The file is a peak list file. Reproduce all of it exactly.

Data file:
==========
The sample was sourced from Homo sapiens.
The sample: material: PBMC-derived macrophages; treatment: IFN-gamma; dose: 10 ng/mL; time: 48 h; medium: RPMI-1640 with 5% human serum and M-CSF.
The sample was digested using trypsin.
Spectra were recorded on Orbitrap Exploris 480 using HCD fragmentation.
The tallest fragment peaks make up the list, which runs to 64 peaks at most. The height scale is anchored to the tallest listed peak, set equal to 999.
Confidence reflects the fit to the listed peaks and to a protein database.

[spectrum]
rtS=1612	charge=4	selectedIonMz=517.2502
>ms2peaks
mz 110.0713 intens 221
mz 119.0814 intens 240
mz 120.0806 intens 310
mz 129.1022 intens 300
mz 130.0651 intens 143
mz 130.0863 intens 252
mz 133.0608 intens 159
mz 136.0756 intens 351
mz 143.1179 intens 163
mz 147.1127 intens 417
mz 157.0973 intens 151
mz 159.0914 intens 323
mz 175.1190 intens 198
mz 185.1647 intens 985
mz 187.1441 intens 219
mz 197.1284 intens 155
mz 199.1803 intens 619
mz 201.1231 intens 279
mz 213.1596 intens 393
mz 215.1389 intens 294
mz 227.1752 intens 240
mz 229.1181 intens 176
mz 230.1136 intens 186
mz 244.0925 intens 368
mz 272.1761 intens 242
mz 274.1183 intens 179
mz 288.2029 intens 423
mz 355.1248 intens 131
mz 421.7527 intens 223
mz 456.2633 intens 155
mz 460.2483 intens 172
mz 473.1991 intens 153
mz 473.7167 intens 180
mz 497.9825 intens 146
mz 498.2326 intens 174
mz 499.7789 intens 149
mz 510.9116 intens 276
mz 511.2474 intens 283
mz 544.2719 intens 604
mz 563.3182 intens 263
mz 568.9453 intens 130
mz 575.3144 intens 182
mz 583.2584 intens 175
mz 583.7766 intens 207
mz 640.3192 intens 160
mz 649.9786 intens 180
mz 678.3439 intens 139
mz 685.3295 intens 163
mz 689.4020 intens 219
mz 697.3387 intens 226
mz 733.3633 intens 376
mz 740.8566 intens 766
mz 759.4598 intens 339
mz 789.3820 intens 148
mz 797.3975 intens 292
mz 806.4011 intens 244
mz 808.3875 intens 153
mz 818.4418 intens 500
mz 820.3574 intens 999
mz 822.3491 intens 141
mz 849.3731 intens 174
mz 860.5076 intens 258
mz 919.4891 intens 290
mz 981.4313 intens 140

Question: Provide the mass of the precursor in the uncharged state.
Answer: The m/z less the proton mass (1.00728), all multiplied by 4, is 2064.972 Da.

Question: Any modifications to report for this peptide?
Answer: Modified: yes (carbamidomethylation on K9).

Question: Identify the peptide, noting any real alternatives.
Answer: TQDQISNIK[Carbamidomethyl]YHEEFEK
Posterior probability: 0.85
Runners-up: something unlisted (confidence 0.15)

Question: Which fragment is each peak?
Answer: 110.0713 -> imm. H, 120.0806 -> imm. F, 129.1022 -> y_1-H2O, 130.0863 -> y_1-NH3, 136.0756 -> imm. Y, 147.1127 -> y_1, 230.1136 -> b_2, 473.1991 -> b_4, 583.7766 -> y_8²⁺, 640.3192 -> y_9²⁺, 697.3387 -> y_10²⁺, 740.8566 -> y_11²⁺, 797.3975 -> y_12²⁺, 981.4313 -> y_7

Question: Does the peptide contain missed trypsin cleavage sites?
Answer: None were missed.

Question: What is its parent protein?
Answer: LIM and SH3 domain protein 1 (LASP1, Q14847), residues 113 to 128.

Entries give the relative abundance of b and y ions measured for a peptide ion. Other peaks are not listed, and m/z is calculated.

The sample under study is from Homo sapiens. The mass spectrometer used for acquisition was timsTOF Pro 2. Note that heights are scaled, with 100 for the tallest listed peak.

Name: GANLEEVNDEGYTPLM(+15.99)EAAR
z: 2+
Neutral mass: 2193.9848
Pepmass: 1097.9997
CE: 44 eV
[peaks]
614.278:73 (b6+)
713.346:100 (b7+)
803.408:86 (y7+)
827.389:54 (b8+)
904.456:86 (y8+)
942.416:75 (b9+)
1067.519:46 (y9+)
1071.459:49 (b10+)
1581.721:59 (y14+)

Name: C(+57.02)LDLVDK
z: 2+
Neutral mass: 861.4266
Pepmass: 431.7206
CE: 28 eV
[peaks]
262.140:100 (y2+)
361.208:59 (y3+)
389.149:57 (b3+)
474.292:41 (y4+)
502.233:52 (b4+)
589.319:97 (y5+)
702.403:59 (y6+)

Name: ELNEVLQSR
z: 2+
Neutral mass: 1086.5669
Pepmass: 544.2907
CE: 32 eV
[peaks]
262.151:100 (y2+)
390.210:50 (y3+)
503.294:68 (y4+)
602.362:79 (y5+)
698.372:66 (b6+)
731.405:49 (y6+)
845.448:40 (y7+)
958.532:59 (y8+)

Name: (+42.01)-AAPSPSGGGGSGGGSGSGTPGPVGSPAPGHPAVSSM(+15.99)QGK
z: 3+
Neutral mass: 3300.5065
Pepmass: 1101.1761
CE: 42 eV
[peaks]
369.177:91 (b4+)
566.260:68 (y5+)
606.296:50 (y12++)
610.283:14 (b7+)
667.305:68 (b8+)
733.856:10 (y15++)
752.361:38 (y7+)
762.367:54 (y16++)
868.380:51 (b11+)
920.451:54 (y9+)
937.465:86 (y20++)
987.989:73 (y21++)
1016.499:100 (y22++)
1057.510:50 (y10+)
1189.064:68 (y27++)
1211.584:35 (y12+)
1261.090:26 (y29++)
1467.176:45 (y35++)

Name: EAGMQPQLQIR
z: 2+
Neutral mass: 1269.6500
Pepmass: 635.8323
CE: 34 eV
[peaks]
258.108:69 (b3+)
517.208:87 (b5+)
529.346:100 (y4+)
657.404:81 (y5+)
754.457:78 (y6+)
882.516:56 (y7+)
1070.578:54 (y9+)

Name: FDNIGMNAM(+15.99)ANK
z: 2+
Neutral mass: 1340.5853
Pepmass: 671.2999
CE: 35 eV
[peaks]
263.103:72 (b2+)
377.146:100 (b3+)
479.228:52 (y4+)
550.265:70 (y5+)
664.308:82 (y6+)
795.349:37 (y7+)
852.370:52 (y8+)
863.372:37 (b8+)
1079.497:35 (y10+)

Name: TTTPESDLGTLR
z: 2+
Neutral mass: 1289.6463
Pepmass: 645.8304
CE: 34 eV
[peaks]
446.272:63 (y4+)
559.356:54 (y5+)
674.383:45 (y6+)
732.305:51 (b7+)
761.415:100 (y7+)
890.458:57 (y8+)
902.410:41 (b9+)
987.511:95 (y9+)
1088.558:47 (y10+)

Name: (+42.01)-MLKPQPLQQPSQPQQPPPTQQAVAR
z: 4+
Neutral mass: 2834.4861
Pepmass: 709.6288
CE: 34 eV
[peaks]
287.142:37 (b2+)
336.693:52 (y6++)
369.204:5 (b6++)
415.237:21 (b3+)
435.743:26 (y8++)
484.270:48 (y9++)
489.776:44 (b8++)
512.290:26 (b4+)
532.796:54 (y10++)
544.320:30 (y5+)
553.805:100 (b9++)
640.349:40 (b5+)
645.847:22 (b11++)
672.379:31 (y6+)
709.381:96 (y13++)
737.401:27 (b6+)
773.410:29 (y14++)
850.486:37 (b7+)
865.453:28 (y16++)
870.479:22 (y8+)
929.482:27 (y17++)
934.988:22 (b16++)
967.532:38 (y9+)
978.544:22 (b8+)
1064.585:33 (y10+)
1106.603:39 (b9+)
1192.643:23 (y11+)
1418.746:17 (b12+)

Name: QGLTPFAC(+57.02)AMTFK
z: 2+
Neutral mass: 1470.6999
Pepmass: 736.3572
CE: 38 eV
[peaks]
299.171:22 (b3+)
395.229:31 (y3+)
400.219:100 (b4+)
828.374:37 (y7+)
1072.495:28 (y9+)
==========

The sample was sourced from Homo sapiens.
The sample: material: PBMC-derived macrophages; treatment: IFN-gamma; dose: 10 ng/mL; time: 48 h; medium: RPMI-1640 with 5% human serum and M-CSF.
The sample was digested using trypsin.
Spectra were recorded on Orbitrap Exploris 480 using HCD fragmentation.
The tallest fragment peaks make up the list, which runs to 64 peaks at most. The height scale is anchored to the tallest listed peak, set equal to 999.
Confidence reflects the fit to the listed peaks and to a protein database.

[spectrum]
rtS=1612	charge=4	selectedIonMz=517.2502
>ms2peaks
mz 110.0713 intens 221
mz 119.0814 intens 240
mz 120.0806 intens 310
mz 129.1022 intens 300
mz 130.0651 intens 143
mz 130.0863 intens 252
mz 133.0608 intens 159
mz 136.0756 intens 351
mz 143.1179 intens 163
mz 147.1127 intens 417
mz 157.0973 intens 151
mz 159.0914 intens 323
mz 175.1190 intens 198
mz 185.1647 intens 985
mz 187.1441 intens 219
mz 197.1284 intens 155
mz 199.1803 intens 619
mz 201.1231 intens 279
mz 213.1596 intens 393
mz 215.1389 intens 294
mz 227.1752 intens 240
mz 229.1181 intens 176
mz 230.1136 intens 186
mz 244.0925 intens 368
mz 272.1761 intens 242
mz 274.1183 intens 179
mz 288.2029 intens 423
mz 355.1248 intens 131
mz 421.7527 intens 223
mz 456.2633 intens 155
mz 460.2483 intens 172
mz 473.1991 intens 153
mz 473.7167 intens 180
mz 497.9825 intens 146
mz 498.2326 intens 174
mz 499.7789 intens 149
mz 510.9116 intens 276
mz 511.2474 intens 283
mz 544.2719 intens 604
mz 563.3182 intens 263
mz 568.9453 intens 130
mz 575.3144 intens 182
mz 583.2584 intens 175
mz 583.7766 intens 207
mz 640.3192 intens 160
mz 649.9786 intens 180
mz 678.3439 intens 139
mz 685.3295 intens 163
mz 689.4020 intens 219
mz 697.3387 intens 226
mz 733.3633 intens 376
mz 740.8566 intens 766
mz 759.4598 intens 339
mz 789.3820 intens 148
mz 797.3975 intens 292
mz 806.4011 intens 244
mz 808.3875 intens 153
mz 818.4418 intens 500
mz 820.3574 intens 999
mz 822.3491 intens 141
mz 849.3731 intens 174
mz 860.5076 intens 258
mz 919.4891 intens 290
mz 981.4313 intens 140

Question: Provide the mass of the precursor in the uncharged state.
Answer: The m/z less the proton mass (1.00728), all multiplied by 4, is 2064.972 Da.

Question: Any modifications to report for this peptide?
Answer: Modified: yes (carbamidomethylation on K9).

Question: Identify the peptide, noting any real alternatives.
Answer: TQDQISNIK[Carbamidomethyl]YHEEFEK
Posterior probability: 0.85
Runners-up: something unlisted (confidence 0.15)

Question: Which fragment is each peak?
Answer: 110.0713 -> imm. H, 120.0806 -> imm. F, 129.1022 -> y_1-H2O, 130.0863 -> y_1-NH3, 136.0756 -> imm. Y, 147.1127 -> y_1, 230.1136 -> b_2, 473.1991 -> b_4, 583.7766 -> y_8²⁺, 640.3192 -> y_9²⁺, 697.3387 -> y_10²⁺, 740.8566 -> y_11²⁺, 797.3975 -> y_12²⁺, 981.4313 -> y_7

Question: Does the peptide contain missed trypsin cleavage sites?
Answer: None were missed.

Question: What is its parent protein?
Answer: LIM and SH3 domain protein 1 (LASP1, Q14847), residues 113 to 128.

Entries give the relative abundance of b and y ions measured for a peptide ion. Other peaks are not listed, and m/z is calculated.

The sample under study is from Homo sapiens. The mass spectrometer used for acquisition was timsTOF Pro 2. Note that heights are scaled, with 100 for the tallest listed peak.

Name: GANLEEVNDEGYTPLM(+15.99)EAAR
z: 2+
Neutral mass: 2193.9848
Pepmass: 1097.9997
CE: 44 eV
[peaks]
614.278:73 (b6+)
713.346:100 (b7+)
803.408:86 (y7+)
827.389:54 (b8+)
904.456:86 (y8+)
942.416:75 (b9+)
1067.519:46 (y9+)
1071.459:49 (b10+)
1581.721:59 (y14+)

Name: C(+57.02)LDLVDK
z: 2+
Neutral mass: 861.4266
Pepmass: 431.7206
CE: 28 eV
[peaks]
262.140:100 (y2+)
361.208:59 (y3+)
389.149:57 (b3+)
474.292:41 (y4+)
502.233:52 (b4+)
589.319:97 (y5+)
702.403:59 (y6+)

Name: ELNEVLQSR
z: 2+
Neutral mass: 1086.5669
Pepmass: 544.2907
CE: 32 eV
[peaks]
262.151:100 (y2+)
390.210:50 (y3+)
503.294:68 (y4+)
602.362:79 (y5+)
698.372:66 (b6+)
731.405:49 (y6+)
845.448:40 (y7+)
958.532:59 (y8+)

Name: (+42.01)-AAPSPSGGGGSGGGSGSGTPGPVGSPAPGHPAVSSM(+15.99)QGK
z: 3+
Neutral mass: 3300.5065
Pepmass: 1101.1761
CE: 42 eV
[peaks]
369.177:91 (b4+)
566.260:68 (y5+)
606.296:50 (y12++)
610.283:14 (b7+)
667.305:68 (b8+)
733.856:10 (y15++)
752.361:38 (y7+)
762.367:54 (y16++)
868.380:51 (b11+)
920.451:54 (y9+)
937.465:86 (y20++)
987.989:73 (y21++)
1016.499:100 (y22++)
1057.510:50 (y10+)
1189.064:68 (y27++)
1211.584:35 (y12+)
1261.090:26 (y29++)
1467.176:45 (y35++)

Name: EAGMQPQLQIR
z: 2+
Neutral mass: 1269.6500
Pepmass: 635.8323
CE: 34 eV
[peaks]
258.108:69 (b3+)
517.208:87 (b5+)
529.346:100 (y4+)
657.404:81 (y5+)
754.457:78 (y6+)
882.516:56 (y7+)
1070.578:54 (y9+)

Name: FDNIGMNAM(+15.99)ANK
z: 2+
Neutral mass: 1340.5853
Pepmass: 671.2999
CE: 35 eV
[peaks]
263.103:72 (b2+)
377.146:100 (b3+)
479.228:52 (y4+)
550.265:70 (y5+)
664.308:82 (y6+)
795.349:37 (y7+)
852.370:52 (y8+)
863.372:37 (b8+)
1079.497:35 (y10+)

Name: TTTPESDLGTLR
z: 2+
Neutral mass: 1289.6463
Pepmass: 645.8304
CE: 34 eV
[peaks]
446.272:63 (y4+)
559.356:54 (y5+)
674.383:45 (y6+)
732.305:51 (b7+)
761.415:100 (y7+)
890.458:57 (y8+)
902.410:41 (b9+)
987.511:95 (y9+)
1088.558:47 (y10+)

Name: (+42.01)-MLKPQPLQQPSQPQQPPPTQQAVAR
z: 4+
Neutral mass: 2834.4861
Pepmass: 709.6288
CE: 34 eV
[peaks]
287.142:37 (b2+)
336.693:52 (y6++)
369.204:5 (b6++)
415.237:21 (b3+)
435.743:26 (y8++)
484.270:48 (y9++)
489.776:44 (b8++)
512.290:26 (b4+)
532.796:54 (y10++)
544.320:30 (y5+)
553.805:100 (b9++)
640.349:40 (b5+)
645.847:22 (b11++)
672.379:31 (y6+)
709.381:96 (y13++)
737.401:27 (b6+)
773.410:29 (y14++)
850.486:37 (b7+)
865.453:28 (y16++)
870.479:22 (y8+)
929.482:27 (y17++)
934.988:22 (b16++)
967.532:38 (y9+)
978.544:22 (b8+)
1064.585:33 (y10+)
1106.603:39 (b9+)
1192.643:23 (y11+)
1418.746:17 (b12+)

Name: QGLTPFAC(+57.02)AMTFK
z: 2+
Neutral mass: 1470.6999
Pepmass: 736.3572
CE: 38 eV
[peaks]
299.171:22 (b3+)
395.229:31 (y3+)
400.219:100 (b4+)
828.374:37 (y7+)
1072.495:28 (y9+)